Vermont’s traditional trout fishing season is set to open on Saturday, April 14, and despite recent cold weather and lingering snow cover across the state, officials from Vermont Fish & Wildlife say anglers can be successful early in the season by following a few basic tips.

“Just like any other time of year, anglers fishing early in the spring should adjust their tactics based on the conditions,” said State Fisheries Biologist Bret Ladago. “Given the cold weather and runoff from recent storms and snow melt, water levels will be high, flows will be faster than normal and water temperatures will be cold.

“As a result, anglers may want to target small to medium low-elevation rivers and streams where flows are slow and waters will warm more quickly,” added Ladago. “Finding water that isn’t too muddy can be key, and slowing your lure or bait retrieval will help tempt sluggish trout into biting.”

Trout will often hold close to the bottom in the deeper areas of streams during high flow conditions to conserve energy. Choose locations and tactics that allow you to fish your bait or lure right along the bottom. Ladago said that fishing slowly with worms or spinners through deep holes behind current breaks created by big boulders, downed trees or log-jams can be productive for early season trout.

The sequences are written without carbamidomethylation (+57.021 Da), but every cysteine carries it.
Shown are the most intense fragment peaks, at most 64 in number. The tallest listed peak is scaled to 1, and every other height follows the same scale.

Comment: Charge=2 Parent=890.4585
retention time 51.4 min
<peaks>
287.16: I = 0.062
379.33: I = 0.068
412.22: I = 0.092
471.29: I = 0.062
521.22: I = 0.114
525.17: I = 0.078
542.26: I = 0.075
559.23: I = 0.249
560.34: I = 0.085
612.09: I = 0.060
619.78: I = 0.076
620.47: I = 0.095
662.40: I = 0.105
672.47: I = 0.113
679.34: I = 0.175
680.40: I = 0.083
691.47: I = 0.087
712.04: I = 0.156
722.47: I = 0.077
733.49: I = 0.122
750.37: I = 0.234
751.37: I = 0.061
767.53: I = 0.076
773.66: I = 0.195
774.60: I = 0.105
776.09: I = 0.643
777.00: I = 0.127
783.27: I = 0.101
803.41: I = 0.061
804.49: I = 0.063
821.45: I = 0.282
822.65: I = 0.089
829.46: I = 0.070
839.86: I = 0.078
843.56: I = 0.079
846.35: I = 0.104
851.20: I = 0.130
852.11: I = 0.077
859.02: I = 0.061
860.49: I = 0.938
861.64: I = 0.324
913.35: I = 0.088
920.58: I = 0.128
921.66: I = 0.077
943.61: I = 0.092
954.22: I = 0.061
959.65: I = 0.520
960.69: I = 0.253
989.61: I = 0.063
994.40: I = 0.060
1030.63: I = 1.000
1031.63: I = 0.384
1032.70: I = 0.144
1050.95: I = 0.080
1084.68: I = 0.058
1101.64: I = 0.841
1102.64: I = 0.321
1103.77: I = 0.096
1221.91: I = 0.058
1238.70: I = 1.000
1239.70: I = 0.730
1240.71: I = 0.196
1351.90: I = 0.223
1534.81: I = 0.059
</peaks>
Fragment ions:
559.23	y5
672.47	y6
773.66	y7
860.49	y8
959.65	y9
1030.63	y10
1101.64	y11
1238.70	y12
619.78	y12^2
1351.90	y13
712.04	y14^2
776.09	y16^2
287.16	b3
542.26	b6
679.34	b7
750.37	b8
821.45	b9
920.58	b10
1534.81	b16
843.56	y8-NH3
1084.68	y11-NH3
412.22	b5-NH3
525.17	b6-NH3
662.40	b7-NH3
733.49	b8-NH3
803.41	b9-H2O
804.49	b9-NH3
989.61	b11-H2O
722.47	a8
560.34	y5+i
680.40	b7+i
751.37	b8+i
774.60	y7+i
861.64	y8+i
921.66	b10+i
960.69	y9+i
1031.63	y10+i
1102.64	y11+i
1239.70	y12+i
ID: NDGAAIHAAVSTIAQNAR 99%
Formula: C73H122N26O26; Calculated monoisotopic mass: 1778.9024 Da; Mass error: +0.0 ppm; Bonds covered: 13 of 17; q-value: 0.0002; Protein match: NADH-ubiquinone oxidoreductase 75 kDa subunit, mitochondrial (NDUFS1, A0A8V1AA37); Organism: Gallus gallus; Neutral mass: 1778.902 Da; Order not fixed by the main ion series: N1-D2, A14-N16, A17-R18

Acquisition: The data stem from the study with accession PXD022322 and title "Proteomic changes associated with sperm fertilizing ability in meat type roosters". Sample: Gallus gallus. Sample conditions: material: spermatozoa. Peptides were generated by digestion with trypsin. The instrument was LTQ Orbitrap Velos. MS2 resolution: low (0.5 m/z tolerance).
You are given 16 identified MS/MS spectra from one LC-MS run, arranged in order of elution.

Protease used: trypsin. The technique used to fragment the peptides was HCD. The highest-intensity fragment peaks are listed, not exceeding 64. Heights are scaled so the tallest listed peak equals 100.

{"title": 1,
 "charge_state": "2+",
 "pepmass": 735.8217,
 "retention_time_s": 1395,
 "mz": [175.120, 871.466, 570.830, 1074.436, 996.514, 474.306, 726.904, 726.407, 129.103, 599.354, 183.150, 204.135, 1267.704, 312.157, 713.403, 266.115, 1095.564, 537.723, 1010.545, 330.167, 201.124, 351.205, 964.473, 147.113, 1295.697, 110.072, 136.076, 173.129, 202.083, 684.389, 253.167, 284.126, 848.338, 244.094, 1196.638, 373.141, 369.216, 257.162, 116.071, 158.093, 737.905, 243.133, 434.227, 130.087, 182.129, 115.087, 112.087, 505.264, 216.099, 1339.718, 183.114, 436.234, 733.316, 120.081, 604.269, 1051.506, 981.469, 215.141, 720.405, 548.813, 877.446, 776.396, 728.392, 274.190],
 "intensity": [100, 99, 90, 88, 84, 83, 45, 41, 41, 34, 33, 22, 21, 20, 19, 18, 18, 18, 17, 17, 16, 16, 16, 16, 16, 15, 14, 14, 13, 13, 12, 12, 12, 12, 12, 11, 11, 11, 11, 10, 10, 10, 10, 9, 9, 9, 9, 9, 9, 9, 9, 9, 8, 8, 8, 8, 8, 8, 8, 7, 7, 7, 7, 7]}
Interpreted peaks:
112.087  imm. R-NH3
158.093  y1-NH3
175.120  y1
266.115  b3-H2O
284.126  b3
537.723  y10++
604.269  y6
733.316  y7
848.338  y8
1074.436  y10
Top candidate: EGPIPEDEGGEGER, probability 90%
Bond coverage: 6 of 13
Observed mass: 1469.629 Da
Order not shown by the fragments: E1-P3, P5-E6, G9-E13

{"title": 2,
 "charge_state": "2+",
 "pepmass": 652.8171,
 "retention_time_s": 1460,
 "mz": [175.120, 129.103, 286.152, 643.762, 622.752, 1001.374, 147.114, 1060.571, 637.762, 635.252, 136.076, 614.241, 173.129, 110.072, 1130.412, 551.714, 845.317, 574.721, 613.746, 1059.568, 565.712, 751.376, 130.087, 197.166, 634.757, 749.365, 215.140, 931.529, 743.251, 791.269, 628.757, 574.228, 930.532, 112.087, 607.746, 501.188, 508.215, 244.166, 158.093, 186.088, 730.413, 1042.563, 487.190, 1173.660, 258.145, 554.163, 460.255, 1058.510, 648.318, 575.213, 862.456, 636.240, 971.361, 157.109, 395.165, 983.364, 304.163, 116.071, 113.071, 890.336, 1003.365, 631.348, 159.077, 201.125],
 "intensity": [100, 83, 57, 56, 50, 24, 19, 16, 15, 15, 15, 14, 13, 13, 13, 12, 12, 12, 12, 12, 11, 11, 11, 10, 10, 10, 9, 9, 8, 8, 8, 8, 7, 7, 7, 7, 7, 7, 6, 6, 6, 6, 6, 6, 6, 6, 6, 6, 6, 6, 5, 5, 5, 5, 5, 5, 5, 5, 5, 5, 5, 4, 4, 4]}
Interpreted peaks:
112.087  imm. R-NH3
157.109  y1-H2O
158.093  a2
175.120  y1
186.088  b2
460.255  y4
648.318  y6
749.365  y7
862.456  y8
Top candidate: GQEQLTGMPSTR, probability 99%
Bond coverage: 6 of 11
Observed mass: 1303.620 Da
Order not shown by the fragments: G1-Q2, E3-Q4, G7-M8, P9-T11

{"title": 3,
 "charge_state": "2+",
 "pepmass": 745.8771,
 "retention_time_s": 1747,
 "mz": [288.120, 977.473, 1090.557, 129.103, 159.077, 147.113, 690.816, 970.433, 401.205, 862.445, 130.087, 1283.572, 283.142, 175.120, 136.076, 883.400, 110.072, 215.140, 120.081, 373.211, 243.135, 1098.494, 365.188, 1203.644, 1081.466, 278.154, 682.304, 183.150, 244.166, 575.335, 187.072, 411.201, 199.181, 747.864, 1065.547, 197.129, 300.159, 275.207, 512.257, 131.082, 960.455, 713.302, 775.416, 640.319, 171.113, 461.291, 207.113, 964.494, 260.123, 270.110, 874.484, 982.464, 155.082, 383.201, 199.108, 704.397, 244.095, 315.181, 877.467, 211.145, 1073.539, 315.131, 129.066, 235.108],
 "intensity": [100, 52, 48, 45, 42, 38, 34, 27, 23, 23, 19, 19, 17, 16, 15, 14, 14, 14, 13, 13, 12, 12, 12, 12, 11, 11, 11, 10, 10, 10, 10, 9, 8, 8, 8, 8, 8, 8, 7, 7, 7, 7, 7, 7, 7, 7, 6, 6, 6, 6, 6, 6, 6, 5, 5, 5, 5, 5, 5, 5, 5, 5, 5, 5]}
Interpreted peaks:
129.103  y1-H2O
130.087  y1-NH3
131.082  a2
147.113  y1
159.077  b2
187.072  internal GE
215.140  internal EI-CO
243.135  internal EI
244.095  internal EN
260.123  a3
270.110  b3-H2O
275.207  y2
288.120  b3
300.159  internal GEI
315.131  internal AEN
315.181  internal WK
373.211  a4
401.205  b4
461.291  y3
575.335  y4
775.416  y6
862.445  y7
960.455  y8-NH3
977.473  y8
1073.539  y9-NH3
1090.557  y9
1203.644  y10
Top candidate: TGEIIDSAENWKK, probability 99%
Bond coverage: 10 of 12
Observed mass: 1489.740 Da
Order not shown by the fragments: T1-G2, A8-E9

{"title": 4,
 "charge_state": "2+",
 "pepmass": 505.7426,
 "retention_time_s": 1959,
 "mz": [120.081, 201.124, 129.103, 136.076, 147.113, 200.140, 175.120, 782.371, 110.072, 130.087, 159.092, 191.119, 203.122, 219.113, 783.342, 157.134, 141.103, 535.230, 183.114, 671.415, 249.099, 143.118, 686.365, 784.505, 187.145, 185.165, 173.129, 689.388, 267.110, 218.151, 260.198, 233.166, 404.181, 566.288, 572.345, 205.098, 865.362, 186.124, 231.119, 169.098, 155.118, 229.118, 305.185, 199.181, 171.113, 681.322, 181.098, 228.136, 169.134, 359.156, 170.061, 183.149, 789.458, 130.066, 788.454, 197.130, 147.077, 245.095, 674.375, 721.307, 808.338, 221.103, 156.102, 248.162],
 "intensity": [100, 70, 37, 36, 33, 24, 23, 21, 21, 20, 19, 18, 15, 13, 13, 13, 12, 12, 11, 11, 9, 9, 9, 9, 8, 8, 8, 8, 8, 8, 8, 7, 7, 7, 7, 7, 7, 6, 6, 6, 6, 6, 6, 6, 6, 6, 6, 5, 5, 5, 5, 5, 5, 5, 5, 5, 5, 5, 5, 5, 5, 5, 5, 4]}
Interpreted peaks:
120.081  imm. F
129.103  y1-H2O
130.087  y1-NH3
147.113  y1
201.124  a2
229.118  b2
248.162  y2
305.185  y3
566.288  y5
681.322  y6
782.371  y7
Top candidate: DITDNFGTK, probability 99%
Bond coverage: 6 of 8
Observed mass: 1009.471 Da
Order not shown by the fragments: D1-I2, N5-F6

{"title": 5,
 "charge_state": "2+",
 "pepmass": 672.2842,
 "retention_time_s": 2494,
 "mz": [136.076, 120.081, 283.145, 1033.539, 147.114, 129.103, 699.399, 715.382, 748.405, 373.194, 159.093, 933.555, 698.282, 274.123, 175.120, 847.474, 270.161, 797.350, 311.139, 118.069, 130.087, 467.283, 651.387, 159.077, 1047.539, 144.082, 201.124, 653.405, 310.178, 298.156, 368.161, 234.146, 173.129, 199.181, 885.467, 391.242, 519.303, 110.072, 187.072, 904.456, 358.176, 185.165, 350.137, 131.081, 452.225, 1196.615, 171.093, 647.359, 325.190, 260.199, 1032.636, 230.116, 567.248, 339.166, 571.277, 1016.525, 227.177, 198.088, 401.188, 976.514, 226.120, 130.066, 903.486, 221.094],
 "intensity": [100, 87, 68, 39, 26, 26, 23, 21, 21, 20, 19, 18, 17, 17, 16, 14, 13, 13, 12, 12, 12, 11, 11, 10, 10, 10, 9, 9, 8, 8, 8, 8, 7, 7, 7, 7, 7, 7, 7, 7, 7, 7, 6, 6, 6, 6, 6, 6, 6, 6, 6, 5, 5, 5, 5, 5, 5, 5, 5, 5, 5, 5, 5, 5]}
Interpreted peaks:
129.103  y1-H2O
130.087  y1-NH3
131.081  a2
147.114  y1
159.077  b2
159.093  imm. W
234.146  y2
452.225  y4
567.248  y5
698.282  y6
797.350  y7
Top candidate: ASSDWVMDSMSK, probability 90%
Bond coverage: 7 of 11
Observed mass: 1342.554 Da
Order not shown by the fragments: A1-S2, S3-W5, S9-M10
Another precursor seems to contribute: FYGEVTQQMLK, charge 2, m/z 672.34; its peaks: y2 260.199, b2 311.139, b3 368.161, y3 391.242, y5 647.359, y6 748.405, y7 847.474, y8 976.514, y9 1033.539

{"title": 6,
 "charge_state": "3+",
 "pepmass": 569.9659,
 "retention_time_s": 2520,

Vermont is known for its excellent and diverse fishing opportunities for wild trout. Trout stocking in streams and rivers generally occurs in May, following spring runoff, so most early season fishing is entirely supported by wild trout.

“Angling success may be improved by focusing on waters known to hold wild fish,” said Ladago. “Despite unpredictable weather during early spring, each year anglers report catching impressive trout during opening weekend.”

Anglers who like to fish and release their catch don’t need to wait for opening day. There are year-round catch-and-release fishing opportunities for trout and bass in Vermont. See pages 35-36 of the 2018 Vermont Fishing Guide and Regulations for a list of rivers open to year-round trout fishing.

The Guide is a helpful tool for planning a fishing trip as it includes maps showing rivers and lakes, as well as fishing access areas and public lands for fishing and hunting. It also lists the fish species found in each body of water. Copies are available free where fishing licenses are sold or by calling the Vermont Fish & Wildlife Department at 802-828-1000. A digital version is available on Vermont Fish & Wildlife’s website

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